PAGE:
If you deem the risk outweighs your reporting’s potential impact, then you and your organization will need to decide whether you should proceed with the field reporting. Should you proceed, keep in mind that as you constantly update your risk assessment, you may at some point reach a dead end. At that point, you will need to make a decision about when and how to conclude your field reporting and retreat back to your base.
Below are some resources that can help you develop your risk assessment:
- BBC Safety Guide for journalists
- The Committee to Protect Journalists (CPJ): Assessing and Responding to Risk
- The European Journalism Centre: Risk assessment for freelance journalists
- Journalism UK: Article on risk assessments
COVID-19 risk assessment
There are specific elements that differentiate a COVID-19 risk assessment from others. For example, location research should address the exposure of your location to viral infection, as well as travel plans in light of full or partial lockdowns, flight statuses and quarantine guidelines.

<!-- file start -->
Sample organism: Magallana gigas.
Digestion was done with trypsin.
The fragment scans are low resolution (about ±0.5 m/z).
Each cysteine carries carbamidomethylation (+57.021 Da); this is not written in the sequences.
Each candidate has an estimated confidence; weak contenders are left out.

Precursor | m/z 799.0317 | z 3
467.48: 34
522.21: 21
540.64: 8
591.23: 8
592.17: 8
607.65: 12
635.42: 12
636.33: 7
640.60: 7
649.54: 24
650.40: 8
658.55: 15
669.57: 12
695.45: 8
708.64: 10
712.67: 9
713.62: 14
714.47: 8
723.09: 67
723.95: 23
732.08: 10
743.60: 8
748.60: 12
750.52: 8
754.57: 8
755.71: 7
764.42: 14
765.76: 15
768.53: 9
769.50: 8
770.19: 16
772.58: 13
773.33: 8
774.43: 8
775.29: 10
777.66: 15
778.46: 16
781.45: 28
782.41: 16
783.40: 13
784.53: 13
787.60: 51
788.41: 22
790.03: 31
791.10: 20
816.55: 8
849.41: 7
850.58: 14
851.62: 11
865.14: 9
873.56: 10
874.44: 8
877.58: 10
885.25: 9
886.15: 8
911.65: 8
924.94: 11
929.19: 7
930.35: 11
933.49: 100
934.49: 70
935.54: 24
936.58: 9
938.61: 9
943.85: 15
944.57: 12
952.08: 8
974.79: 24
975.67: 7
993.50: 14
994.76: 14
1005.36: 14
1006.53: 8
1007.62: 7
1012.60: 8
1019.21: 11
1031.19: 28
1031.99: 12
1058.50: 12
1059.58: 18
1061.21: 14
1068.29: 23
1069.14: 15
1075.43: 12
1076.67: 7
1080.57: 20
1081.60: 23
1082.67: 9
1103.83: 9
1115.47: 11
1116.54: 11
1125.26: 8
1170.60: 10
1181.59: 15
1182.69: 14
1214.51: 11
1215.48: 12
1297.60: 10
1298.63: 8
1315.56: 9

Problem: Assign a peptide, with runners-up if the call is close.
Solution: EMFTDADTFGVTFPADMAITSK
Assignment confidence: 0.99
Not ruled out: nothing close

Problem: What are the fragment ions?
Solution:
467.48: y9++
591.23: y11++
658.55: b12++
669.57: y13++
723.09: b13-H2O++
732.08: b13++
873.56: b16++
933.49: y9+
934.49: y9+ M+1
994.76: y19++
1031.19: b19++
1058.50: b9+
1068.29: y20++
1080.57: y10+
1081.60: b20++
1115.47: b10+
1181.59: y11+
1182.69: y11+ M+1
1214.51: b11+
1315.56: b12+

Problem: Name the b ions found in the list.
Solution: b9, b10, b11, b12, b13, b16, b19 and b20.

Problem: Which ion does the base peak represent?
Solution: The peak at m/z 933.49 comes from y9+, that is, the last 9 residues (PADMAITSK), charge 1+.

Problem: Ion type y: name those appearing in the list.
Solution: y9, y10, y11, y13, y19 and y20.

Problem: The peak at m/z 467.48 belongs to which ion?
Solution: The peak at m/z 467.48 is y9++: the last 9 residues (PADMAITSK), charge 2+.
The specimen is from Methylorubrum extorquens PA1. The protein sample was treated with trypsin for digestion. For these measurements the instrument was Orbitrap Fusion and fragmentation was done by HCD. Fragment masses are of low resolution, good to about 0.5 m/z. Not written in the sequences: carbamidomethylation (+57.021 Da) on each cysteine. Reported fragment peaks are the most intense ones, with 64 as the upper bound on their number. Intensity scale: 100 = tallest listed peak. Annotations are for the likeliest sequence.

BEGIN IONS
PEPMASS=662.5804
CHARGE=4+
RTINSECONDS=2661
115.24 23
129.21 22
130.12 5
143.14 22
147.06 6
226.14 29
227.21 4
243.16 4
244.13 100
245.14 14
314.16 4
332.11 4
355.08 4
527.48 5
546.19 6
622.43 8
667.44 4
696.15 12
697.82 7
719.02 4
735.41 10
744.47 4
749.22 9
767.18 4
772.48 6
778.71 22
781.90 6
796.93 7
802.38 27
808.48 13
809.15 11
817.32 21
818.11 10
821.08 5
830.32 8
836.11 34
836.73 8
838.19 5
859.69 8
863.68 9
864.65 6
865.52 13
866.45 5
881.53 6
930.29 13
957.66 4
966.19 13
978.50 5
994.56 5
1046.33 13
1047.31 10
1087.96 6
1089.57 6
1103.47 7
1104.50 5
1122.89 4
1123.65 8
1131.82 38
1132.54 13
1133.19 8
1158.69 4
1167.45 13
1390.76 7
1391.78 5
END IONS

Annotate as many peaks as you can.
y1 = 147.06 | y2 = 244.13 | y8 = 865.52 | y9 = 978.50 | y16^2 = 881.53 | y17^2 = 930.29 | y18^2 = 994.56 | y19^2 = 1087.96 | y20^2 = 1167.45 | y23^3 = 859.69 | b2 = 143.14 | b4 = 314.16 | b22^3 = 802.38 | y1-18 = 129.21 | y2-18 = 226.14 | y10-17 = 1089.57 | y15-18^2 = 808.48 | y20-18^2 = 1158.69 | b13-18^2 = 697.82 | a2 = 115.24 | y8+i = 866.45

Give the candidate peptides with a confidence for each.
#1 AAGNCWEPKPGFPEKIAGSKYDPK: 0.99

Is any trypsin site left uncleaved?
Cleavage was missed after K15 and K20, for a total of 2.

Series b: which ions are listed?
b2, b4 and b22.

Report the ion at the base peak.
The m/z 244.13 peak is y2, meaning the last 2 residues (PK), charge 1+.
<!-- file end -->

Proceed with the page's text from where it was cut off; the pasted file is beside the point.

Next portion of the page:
Make sure to also look at vaccine distribution criteria, medical capacity and first aid facilities at your travel destination, as well as how your medical equipment could be affected by all of the above.
Managing COVID-19 risks around your sources, journalists and others, such as stringers and drivers, will help you make safe, professional editorial decisions about your need to travel on location.
Here are some resources to assist you with your COVID-19 risk assessment:
- CPJ Safety Advisory for covering the coronavirus pandemic
- IREX Risk Assessment: Journalism and Civil Society Activism in a Post-COVID-19 World
- ACOS Alliance’s News Organizations Safety Protocols for Working with Freelancers
Planning for hostile environments